Understanding .NET Attributes

Introduction

.NET assemblies are said to be self-describing. That means the information about an assembly is stored in the assembly itself. This information is called Metadata. Moreover, .NET allows you to put additional information in the metadata through Attributes. Attributes are used in many places within the .NET framework. Some examples of attributes are [WebMethod], [ServiceContract], and several data annotation attributes such as [Required] and [StringLength]. This article discusses what attributes are, how to use inbuilt attributes and how to create custom attributes.

What are .NET Attributes?

A .NET attribute is a piece of information that you can attach with an assembly, class, property, method and other members. An attribute contributes to the metadata about an entity under consideration. An attribute is basically a class that is either inbuilt or developer defined. Once created, an attribute can be applied to various targets including the ones mentioned above. To understand this better, let's take an example. Consider the following piece of code:

 [WebService]
public class WebService1 : System.Web.Services.WebService
{
  [WebMethod]
  public string HelloWorld()
  {
    return "Hello World";
  }
}

The above code represents a class named WebService1 that contains a method - HelloWorld(). Notice the class and method declaration. The WebService1 class is decorated with [WebService] and HelloWorld() is decorated with [WebMethod]. Both of them - [WebService] and [WebMethod] - are attributes. The [WebService] attribute indicates that the target of the attribute (WebService1 class) is a web service. Similarly, the [WebMethod] attribute indicates that the target under consideration (HelloWorld() method) is a web callable method. Although we won't go into the details of these specific attributes, it is sufficient to know that they are inbuilt attributes and contribute to the metadata of the respective entities.

Attributes can be broadly classified into two types - inbuilt and custom. The inbuilt attributes are provided by .NET framework and you can readily use them whenever required. Custom attributes are developer defined classes. You will learn to create custom attributes later in this article.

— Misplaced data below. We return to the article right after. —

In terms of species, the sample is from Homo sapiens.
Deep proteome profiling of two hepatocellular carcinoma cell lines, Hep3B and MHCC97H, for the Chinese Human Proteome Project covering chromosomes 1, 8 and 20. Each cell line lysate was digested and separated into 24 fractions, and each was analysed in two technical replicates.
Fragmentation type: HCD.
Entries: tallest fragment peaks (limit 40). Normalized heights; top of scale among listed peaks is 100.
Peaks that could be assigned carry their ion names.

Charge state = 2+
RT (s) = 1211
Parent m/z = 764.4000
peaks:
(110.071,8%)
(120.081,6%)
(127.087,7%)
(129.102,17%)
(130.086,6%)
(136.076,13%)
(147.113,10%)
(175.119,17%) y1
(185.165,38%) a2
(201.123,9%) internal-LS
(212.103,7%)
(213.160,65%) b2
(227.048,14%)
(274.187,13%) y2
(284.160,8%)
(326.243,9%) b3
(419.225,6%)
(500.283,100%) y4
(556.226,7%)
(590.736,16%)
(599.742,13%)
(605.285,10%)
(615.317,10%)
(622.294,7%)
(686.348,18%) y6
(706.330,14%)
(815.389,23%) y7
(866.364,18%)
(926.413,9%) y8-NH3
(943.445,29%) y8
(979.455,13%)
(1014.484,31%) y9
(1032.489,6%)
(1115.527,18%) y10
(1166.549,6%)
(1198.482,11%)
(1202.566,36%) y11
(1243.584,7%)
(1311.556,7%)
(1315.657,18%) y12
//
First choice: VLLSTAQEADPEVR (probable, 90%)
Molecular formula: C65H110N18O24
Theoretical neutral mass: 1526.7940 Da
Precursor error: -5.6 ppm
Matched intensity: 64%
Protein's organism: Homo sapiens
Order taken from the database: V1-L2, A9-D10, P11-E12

If you observe a newly created project in Visual Studio, you will find a file named AssemblyInfo.cs. This file houses attributes that are applicable to the entire project assembly. For example, consider the following AssemblyInfo.cs from an ASP.NET Web Application.

// General Information about an assembly is controlled through the following 
// set of attributes. Change these attribute values to modify the information
// associated with an assembly.
[assembly: AssemblyTitle("CustomAttributeDemo")]
[assembly: AssemblyDescription("")]
[assembly: AssemblyConfiguration("")]
[assembly: AssemblyCompany("")]
[assembly: AssemblyProduct("CustomAttributeDemo")]
[assembly: AssemblyCopyright("Copyright ©  2014")]
[assembly: AssemblyTrademark("")]
[assembly: AssemblyCulture("")]

// Version information for an assembly consists of the following four values:
//
//      Major Version
//      Minor Version 
//      Build Number
//      Revision
//
// You can specify all the values or you can default the Revision and Build Numbers 
// by using the '*' as shown below:
[assembly: AssemblyVersion("1.0.0.0")]
[assembly: AssemblyFileVersion("1.0.0.0")]